the trial pair of contacts. You may also pop back in the exam room and check
the fit yourself if you wish, although in many cases the change in lens fit
is minimal and you already know the lens will center and move well.
Depending on the nature of the fitting change, you may not need any
follow-up with this patient unless he notices problems, of course. I would
have the technician call the patient in a few days, inquire how he is doing
and make a note in the chart.
What about the refit fee?
If you charge a healthy exam fee and an additional contact lens evaluation fee,
I don’t think you need to charge a higher “refit fee” on these simple cases that
are upgrading to newer and better materials. I simplified the process and kept
the time spent to no more than any other contact lens evaluation. Upgrades are
part of our service. The nice thing about higher fees is that you don’t have to
nickel and dime the patient every step of the way.
I like being able to tell the patient that they can try the new lens on and even
take the trial pair home to test it out and there is no increase in the
professional fee. That makes my motives appear in the patient’s best interest –
which they are! If a patient learns that the fee went up because he tried on the
new lens, he will become suspicious. Of course, the new lens type will have a
higher material cost, and we tell the patient about that early on in the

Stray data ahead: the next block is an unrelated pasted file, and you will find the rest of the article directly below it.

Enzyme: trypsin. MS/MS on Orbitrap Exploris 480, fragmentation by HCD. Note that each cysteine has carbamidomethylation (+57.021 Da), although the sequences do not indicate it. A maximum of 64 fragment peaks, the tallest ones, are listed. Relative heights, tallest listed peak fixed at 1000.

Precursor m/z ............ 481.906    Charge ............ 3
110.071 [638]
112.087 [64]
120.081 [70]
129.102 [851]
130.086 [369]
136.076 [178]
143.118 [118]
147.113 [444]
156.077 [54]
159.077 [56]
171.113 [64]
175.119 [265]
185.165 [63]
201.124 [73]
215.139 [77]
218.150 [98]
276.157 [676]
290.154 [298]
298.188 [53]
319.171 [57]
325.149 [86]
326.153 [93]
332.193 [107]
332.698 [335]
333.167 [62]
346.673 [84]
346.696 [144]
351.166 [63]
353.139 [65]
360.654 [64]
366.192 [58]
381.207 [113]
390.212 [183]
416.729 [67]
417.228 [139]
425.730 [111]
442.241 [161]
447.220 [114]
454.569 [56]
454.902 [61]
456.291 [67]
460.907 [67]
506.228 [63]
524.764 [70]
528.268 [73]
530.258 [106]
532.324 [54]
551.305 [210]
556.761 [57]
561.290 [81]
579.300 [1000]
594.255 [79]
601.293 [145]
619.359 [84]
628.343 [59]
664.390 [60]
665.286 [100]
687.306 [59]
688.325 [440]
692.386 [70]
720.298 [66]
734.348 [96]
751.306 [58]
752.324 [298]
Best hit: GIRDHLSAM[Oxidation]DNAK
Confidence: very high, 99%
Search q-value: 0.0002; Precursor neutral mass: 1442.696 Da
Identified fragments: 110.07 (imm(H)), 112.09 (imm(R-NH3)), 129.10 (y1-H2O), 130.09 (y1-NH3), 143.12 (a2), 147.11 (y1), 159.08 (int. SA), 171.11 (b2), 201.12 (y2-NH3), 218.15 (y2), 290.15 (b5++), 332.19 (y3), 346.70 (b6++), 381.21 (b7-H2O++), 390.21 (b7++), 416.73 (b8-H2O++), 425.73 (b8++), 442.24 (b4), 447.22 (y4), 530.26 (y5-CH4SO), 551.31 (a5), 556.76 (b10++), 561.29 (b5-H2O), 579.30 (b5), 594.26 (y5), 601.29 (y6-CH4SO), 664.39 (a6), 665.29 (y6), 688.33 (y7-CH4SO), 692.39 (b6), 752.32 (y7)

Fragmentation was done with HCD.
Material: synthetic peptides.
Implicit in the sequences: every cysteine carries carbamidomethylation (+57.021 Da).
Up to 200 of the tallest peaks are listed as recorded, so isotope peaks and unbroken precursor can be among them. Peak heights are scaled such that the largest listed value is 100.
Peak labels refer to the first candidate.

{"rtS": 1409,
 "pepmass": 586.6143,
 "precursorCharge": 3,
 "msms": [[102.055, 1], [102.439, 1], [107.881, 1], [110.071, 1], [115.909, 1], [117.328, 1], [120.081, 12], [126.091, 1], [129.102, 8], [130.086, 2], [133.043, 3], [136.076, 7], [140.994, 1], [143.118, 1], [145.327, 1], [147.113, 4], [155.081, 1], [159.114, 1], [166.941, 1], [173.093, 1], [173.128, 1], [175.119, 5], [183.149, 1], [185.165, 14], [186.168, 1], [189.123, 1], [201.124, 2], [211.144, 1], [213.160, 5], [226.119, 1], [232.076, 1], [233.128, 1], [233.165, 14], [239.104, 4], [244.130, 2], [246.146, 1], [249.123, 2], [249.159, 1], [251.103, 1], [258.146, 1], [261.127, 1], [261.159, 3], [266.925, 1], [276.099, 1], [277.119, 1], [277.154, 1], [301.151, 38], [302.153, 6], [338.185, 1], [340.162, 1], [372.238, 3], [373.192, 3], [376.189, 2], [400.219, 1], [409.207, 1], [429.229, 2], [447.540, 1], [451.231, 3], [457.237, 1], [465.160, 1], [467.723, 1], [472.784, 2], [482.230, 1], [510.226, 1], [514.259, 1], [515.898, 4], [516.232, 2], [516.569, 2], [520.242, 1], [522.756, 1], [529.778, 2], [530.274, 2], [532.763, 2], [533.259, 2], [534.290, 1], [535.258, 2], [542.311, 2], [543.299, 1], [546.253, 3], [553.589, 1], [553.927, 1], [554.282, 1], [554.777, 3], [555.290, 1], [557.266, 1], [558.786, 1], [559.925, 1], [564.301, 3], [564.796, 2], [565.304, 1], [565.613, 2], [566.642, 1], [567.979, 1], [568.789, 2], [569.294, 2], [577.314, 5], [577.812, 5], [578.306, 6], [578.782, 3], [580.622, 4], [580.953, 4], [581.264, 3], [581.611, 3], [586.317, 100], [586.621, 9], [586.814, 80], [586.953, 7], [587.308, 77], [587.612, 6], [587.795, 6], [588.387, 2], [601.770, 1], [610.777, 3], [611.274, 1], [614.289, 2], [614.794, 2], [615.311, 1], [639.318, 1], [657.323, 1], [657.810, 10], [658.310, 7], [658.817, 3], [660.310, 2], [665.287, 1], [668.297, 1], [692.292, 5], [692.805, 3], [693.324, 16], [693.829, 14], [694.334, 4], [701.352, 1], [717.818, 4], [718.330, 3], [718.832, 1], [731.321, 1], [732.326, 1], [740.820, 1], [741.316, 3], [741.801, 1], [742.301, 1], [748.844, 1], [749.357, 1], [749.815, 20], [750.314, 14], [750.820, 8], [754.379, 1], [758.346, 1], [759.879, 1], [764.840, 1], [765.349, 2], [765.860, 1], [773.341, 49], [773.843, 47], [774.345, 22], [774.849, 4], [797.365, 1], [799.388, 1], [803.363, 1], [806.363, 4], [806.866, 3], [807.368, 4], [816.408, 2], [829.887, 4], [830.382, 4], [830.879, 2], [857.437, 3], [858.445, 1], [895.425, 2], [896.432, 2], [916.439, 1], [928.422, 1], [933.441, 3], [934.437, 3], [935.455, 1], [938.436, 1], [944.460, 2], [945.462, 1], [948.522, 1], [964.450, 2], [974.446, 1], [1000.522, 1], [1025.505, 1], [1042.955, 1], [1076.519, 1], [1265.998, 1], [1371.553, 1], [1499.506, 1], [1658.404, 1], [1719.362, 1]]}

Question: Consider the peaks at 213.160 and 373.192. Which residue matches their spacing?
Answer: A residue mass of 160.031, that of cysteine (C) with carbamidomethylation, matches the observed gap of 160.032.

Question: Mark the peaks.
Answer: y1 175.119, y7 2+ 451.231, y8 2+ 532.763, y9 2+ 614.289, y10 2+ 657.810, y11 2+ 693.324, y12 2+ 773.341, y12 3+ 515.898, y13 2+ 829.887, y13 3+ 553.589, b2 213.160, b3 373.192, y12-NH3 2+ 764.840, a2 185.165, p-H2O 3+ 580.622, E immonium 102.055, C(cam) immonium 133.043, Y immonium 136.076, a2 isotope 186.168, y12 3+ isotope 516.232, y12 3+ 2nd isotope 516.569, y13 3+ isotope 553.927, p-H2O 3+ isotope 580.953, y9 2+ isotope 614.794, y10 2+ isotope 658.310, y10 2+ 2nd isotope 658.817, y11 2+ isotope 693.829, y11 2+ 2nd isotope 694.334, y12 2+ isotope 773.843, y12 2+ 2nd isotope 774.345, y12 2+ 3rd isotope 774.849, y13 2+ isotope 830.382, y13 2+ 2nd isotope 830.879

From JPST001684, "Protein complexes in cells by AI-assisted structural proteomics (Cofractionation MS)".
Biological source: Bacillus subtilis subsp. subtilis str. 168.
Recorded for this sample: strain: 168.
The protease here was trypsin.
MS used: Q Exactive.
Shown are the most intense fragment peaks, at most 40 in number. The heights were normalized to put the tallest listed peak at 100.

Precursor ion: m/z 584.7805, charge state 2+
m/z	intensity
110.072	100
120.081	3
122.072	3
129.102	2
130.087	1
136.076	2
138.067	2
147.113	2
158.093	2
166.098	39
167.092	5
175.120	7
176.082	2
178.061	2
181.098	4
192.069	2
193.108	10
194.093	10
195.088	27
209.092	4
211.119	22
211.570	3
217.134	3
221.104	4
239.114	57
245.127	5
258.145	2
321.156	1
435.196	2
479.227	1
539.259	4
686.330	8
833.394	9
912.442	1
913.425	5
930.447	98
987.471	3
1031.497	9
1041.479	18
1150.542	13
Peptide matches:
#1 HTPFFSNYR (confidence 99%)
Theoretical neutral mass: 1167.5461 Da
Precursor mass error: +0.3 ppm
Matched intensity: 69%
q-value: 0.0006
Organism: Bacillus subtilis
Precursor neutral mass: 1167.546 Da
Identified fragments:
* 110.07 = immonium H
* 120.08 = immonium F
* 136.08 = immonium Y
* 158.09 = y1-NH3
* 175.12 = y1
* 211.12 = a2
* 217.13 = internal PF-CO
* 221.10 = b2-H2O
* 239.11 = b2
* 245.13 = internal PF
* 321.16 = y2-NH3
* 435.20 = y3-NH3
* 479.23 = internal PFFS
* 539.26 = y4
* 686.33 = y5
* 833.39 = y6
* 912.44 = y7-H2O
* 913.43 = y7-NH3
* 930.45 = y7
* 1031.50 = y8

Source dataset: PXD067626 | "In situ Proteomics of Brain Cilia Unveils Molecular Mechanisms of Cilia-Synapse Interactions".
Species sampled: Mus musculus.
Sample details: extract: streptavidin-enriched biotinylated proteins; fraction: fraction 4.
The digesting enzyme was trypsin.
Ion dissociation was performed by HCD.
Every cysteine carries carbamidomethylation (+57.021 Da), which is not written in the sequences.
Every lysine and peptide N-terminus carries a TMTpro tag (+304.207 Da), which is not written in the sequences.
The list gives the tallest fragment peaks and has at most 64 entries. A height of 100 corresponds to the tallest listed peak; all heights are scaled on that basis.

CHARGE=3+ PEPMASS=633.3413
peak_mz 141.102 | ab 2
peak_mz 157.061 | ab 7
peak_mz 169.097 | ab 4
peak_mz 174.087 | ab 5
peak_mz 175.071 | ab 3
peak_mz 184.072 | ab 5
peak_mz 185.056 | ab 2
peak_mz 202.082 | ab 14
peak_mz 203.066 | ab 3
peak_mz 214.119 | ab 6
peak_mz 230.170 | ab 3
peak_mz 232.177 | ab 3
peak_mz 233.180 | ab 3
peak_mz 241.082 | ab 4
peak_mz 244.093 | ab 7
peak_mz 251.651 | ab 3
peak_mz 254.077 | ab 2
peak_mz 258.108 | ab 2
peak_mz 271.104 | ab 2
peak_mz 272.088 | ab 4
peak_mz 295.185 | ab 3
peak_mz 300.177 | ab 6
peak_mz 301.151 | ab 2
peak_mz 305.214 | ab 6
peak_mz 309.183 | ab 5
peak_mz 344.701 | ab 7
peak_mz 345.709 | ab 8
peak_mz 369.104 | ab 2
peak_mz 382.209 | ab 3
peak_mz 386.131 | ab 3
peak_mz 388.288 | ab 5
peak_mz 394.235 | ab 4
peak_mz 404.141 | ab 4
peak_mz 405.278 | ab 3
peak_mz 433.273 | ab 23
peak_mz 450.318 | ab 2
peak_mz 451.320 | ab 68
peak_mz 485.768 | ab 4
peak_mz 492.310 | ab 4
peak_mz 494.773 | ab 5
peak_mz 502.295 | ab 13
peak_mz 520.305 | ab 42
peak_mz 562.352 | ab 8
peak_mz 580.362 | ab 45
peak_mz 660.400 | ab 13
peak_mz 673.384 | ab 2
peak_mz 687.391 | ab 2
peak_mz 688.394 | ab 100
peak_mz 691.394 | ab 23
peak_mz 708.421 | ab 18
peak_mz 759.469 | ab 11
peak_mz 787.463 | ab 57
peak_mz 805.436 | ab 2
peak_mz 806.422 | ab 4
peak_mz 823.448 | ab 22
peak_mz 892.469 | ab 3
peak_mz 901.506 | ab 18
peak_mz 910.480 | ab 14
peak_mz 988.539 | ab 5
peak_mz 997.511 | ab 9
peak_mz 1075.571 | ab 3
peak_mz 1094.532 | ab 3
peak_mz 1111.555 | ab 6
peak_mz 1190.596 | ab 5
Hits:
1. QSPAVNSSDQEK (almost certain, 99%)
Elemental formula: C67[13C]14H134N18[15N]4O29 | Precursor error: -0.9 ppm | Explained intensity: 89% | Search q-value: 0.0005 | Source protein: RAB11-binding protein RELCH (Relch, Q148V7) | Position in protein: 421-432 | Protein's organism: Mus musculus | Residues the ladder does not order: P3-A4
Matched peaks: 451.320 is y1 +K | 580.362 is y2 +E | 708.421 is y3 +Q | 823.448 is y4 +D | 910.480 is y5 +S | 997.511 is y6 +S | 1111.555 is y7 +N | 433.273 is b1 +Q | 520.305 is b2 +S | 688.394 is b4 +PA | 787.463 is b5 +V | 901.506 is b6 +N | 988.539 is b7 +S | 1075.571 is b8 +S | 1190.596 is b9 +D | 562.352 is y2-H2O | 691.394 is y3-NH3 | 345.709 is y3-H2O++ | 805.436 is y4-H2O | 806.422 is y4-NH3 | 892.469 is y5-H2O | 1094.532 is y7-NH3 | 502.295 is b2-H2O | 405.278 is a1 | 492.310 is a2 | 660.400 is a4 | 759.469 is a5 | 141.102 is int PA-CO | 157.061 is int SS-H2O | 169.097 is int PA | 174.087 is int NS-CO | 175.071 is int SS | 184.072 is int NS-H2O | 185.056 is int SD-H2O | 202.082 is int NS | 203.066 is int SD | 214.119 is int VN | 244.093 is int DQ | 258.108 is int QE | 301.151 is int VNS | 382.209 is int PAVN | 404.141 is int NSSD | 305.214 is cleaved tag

process, but that cost is only incurred if the patient decides to buy the new
lenses over his old type; it’s his choice to make. Patients almost always choose
the new design over the old, in spite of an increase in price.
What about ordering the boxes of lenses?
It may give you pause when you realize that if you stayed with the old brand of
contacts, the patient would place an order for boxes of lenses the day of the
exam. If you dispense a free trial pair, how do you handle ordering the supply?
I simply assume the patient is going with the new lenses and I write up the
order for the supply in the new brand. My technician asks the patient how many
boxes he would like to order and recommends a full year supply. The tech
discusses rebates and any other price break that might alter the decision of how
many boxes to order. We don’t ask if the patient wants to order any boxes, we
ask how many.
In the rare case that the patient decides to return to his old contact lens
brand, you simply take back the unopened boxes of lenses and order him the boxes
in his old type. Issue a credit or refund of the difference in lens cost. This
happens so infrequently that I don’t view it as a problem. We tell our patients
that the trial pair of lenses is the test pair and they should not open the
boxes unless they have decided to stay with the new design.
Two final points
When we take a case history on a contact lens patient, it’s easy to get a
response that all is well, but there are degrees of successful lens wear. If you
probe a bit more, you’ll often learn that wearing time is limited because of
dryness or discomfort. He wants them out. The patient may have accepted that as
normal, but it means things could be better. After you’ve determined that all is
well, ask the patient if there are any minor things he wishes were better with
the contacts and ask why he removes them when he does.
Part of the role we often assume as patient advocate is to help them spend money
wisely on eye care products. That effort is in the right place, but we may even
become a little frugal in the process. Be careful not to prejudge and leap to
the assumption that your patient wants to purchase the lowest price lens
available. Many people want the best, not the cheapest.